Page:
Barracuda Lake, Coron

Barracuda Lake

Float peacefully in Barracuda Lake, Coron.

Coron is one of the top destinations for travelers visiting Palawan, Philippines. Nestled amidst the breathtaking landscapes of Coron, Palawan, Barracuda Lake emerges as a captivating wonder for adventure enthusiasts and nature lovers alike.

This famous destination offers a remarkable blend of stunning natural beauty and a distinctive thermocline phenomenon, making it an ideal spot for divers and snorkelers seeking an extraordinary underwater experience. This famous fresh and salt water lake holds a secret that draws in diving enthusiasts from all over the world.


Barracuda Lake is renowned for its mesmerizing thermocline phenomenon, a unique occurrence where the water temperature changes dramatically at different depths. As you descend into the lake, you’ll feel a distinct transition from warm surface water to cooler depths, but then even warmer again. This phenomenon creates a fascinating diving experience, unlike any other, as you navigate through layers of varying temperatures. With that being said, Barracuda Lake offers one of the most unique diving experiences. Occasionally referred to as Luluyuan Lake by locals, its crystal blue waters are hidden between majestic rocky formations.

Crystal clear waters in Barracuda Lake, Coron.

Prepare to be enchanted by the crystal-clear waters of Barracuda Lake. Its exceptional visibility offers a window into an underwater world filled with awe-inspiring rock formations, submerged trees, and intriguing marine life. The lake’s remarkable clarity allows divers and snorkelers to explore its depths with unparalleled clarity, providing an immersive experience like no other.


Starting out on the surface of the lake, divers, swimmers, and scuba enthusiasts can expect temperatures around 82 degrees Fahrenheit. But as you dive into lake deeper, around 45 to 50 feet down, the temperature of Barracuda lake suddenly changes to just over 100 degrees Fahrenheit (so you don’t need to wear a wet suit as most people’s hot tubs are at 104 degrees).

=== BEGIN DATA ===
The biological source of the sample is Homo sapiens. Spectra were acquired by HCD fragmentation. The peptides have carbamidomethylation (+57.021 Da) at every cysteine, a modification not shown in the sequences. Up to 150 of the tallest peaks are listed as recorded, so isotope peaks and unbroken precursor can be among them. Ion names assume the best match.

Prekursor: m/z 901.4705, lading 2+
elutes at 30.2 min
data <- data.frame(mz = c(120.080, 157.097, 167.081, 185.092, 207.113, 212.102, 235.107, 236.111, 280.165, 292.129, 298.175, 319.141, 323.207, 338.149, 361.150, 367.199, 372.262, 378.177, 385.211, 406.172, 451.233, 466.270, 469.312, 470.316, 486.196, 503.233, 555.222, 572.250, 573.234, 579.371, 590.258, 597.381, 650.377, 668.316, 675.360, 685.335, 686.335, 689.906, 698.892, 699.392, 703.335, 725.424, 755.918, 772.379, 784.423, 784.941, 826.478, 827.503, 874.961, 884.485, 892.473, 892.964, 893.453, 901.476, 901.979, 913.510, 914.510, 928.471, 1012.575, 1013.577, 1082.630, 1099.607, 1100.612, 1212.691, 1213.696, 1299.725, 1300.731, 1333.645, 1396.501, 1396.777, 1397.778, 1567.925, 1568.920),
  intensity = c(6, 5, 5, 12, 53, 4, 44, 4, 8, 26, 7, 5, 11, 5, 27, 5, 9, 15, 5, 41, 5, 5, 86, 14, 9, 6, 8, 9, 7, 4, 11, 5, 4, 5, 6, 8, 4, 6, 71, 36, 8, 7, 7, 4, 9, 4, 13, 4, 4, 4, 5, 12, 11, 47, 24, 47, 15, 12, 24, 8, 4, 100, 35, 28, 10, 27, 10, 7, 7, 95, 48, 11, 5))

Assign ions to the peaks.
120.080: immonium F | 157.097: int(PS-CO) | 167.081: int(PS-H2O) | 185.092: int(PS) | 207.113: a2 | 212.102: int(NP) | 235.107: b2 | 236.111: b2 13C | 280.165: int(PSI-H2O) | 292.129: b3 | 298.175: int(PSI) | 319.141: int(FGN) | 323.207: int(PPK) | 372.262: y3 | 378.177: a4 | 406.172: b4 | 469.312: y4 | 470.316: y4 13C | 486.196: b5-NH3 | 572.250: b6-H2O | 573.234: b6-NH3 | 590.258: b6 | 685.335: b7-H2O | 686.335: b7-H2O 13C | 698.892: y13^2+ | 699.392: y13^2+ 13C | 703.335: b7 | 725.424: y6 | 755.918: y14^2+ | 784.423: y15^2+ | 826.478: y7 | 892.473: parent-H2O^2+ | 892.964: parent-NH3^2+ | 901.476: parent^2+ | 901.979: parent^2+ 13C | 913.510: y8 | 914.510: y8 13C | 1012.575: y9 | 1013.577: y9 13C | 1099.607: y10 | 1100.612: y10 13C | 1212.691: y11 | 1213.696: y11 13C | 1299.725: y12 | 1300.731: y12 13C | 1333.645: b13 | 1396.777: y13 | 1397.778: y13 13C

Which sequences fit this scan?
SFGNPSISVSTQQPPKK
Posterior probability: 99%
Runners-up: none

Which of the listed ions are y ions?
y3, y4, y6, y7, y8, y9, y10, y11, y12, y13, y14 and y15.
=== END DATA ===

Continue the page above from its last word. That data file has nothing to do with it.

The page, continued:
Scuba diving in the deep and mysterious waters of Barracuda Lake, Coron.

Since Barracuda Lake is made of both fresh and salt water, the result is this unusual temperature rise. What’s more surprising is that the divers can even distinctly see the thin boundary that separates the two bodies of water.

Barracuda lake is also characterized by an impressive display of limestone formations that rise up on all sides and extend beneath the surface.

Impressive limestone formations in Barracuda Lake, Coron.

Divers flock to Barracuda Lake for its unique geological formations, including jagged limestone cliffs and underwater caves. As you dive deeper, you’ll encounter a submerged rock face and swim-through crevices that add a touch of mystery to your underwater adventure. Keep an eye out for barracudas, snappers, and other marine creatures that call this pristine environment home.


If you get really lucky you may even have a chance to encounter with the only resident barracuda for which the lake was named, who is said to lurk in the shadows of the lake’s thirty-meter cave. Let’s just say, scuba diving Barracuda Lake is a sensory experience you are sure to remember for the rest of your life.

Did you know that when you dive into Barracuda Lake it feels like you’re walking on the moon? You will have a sense of “weightlessness” like you’re floating while exploring the hot or cool depths, a sensational experience (which is largely devoid of flora and fauna).

However, the lake holds yet another shocker: just when the salt watery heat becomes a bit unbearable, the temperature changes back to cool again near the bottom — I know, it might sound and FEEL scary!

Jelly-like sandy bottom of Barracuda Lake, Coron.

Another special feature of the lake is the sand at the very bottom, which has been described as “jelly-like,” “silky,” “airy,” and “silty.” The lake bottom was so light and airy, with one throw you could fill the water with a billowing cloud of its murkiness. It’s apparently good for play, too. And although the barracudas aren’t really around anymore, if you’re lucky, you may still catch a glimpse of one.

A set of ugly dwarf catfish and large brine shrimp nervously navigated their way. They were truly some of the ugliest critters under the sea. Barracuda Lake was a most unusual dive indeed!

A video of some of our guests enjoying the sites:

YouTube video player

Know Before You Go

This lake is best experienced via scuba diving to get the full experience of the thermocline.